Things are getting slightly confusing on the lion front these days.
Whereas in years past territorial lines amongst the Lions of Londolozi have – at least for the most part – been fairly well established, what happens when a pride starts fragmenting and its various members start popping up all over the place? This is currently happening to the Mhangeni pride, as the senior females are all entering their second round of attempting to raise cubs, the sub-adults seem to split off and then rejoin on a whim, and to be quite frank, it’s getting hard to tell who’s who as individual lionesses turn up by themselves in the most unexpected areas.
Followers of the Londolozi blog will remember a time in 2013 during which the newly-named Mhangeni Pride were raising nine small cubs. Incredibly, it seems as though all nine of those youngsters are still alive and well (they were seen together yesterday), which is an almost unprecedented survival rate in lion cubs in the wild. The adult Mhangeni females’ split from the Tsalala pride has been well documented, and the question we are now asking is whether or not we are going to see a breakaway pride forming from this breakaway pride? Who broke away from a pride which was also a breakaway pride. Ok this is starting to really get tricky.
To sum it up briefly though, back in 1998 the Tsalala pride formed as a split from the Castleton pride. Then the Mhangeni pride formed as a split from the Tsalalas. Will the current Mhangeni sub-adults end up forming their own breakaway group, or will they eventually rejoin their mothers?
As it stands at the moment, the current sub-adults (roughly three years old and nine-strong, of which six are female and three are male) are spending a lot of time on their own, away from the adults. A day or two ago they were found with two zebra kills in the southern part of their territory. Once their mothers are firmly ensconced in raising their next batches of cubs, a rejoining of the two groups could potentially see a pride of 13 adults and soon-to-be adults, with a whole host of cubs trailing along in their wake.
Of the adult females themselves, I believe two are currently raising cubs; one has a litter of two, the other a litter of four. Two of the adults were found yesterday morning near Londolozi’s western boundary. One had been nursing cubs in the last hour as evidenced by suckle marks on her belly, and the other was reported to be heavily pregnant.
A few days prior to this, one of the sub-adult females was seen being followed by one of the Matimba males. He was attempting to mate with her, but after she repulsed him numerous times in the morning she eventually seemed to relent towards evening. And before that, three of the sub-adult females were found in Londolozi’s central grasslands, alone. Where the rest of the sub-adults were, we are not sure. Over the past month though, there have been multiple sightings of individual members of the pride or small groups of them, with very few sightings of the bulk of the pride together.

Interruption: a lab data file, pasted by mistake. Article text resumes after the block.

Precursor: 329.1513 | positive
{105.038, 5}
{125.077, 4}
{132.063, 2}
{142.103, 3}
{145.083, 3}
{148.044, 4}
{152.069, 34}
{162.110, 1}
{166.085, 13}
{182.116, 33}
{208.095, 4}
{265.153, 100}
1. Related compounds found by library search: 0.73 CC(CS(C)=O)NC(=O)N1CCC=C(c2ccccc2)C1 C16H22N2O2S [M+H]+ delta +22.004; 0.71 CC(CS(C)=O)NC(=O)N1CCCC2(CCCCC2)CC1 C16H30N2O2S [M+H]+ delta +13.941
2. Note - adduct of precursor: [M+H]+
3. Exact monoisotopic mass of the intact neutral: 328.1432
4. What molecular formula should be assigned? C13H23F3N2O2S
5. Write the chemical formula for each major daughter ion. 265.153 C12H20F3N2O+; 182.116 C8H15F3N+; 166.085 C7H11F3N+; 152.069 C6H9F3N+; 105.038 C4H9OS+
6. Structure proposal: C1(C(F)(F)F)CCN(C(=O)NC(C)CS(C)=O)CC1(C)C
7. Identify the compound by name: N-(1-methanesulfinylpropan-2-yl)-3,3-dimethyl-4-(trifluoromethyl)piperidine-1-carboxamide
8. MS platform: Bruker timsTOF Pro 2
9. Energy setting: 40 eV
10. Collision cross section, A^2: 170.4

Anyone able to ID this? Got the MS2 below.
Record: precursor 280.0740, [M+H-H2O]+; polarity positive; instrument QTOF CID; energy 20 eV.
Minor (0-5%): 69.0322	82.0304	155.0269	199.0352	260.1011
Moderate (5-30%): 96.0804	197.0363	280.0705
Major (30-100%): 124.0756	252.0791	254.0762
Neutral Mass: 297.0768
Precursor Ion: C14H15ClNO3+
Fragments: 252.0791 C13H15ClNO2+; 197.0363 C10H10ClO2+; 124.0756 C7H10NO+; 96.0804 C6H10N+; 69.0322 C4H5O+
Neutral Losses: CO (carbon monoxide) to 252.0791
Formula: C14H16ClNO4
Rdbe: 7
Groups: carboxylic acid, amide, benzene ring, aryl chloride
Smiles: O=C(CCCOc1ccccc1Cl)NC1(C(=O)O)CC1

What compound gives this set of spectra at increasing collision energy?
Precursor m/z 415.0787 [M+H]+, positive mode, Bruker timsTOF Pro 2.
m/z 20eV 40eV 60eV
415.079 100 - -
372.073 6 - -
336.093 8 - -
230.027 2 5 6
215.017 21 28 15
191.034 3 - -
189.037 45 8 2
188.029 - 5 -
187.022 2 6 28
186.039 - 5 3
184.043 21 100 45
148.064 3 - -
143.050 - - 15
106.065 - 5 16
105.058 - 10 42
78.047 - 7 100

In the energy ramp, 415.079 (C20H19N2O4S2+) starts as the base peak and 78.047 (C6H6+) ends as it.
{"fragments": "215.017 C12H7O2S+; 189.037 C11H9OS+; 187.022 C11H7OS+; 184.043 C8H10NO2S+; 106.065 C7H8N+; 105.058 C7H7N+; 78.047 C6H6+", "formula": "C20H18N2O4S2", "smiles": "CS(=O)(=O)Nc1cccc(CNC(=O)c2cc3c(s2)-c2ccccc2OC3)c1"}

The fact that some of the adult lionesses are denning cubs probably accounts for a great deal, as lionesses are well known to operate in relative isolation whilst keeping cubs at a den, and they will hunt in the den’s proximity while the pride patrols the rest of their territory. Denning females will often rejoin the pride to hunt, but if the bulk of the group is operating too far from the den, the distance they need to cover back and forth becomes prohibitive.
For the most part the nursing females have been keeping their litters in and around the Sand River close to Taylor’s Crossing, on Londolozi’s western boundary, moving them upstream and down as the mood dictates. The sub-adults on the other hand have been spending a large amount of time further south, hunting buffalo in the grasslands.
So what now for these lions, and what do I think? Well, the one constant I’ve found in all the lion updates I’ve written over the years is that the conclusion is the hardest part to come up with. I guess that goes without saying because there is no real conclusion, nor will there ever be. Maybe in the lives of individual lions, but in the dynamics of the area as a whole, never.
So I’m sure we’ll be writing in the next few months to report that other Mhangeni lionesses have had cubs, one or two are unaccounted for, the sub-adult males have been chased off by new males entering from the Kruger Park, the whole pride took down a buffalo on such-and-such a day, and in each of those updates there won’t be a conclusion either. There will be speculation, sure, and multiple theories thrown out (Paul Tonks I bet you’re chuckling at this!), but the beauty of it is that whatever we say and whatever conjectures we may come up with, it won’t make one iota of difference to the way these awesome big cats live out their lives.
All we can do is spectate.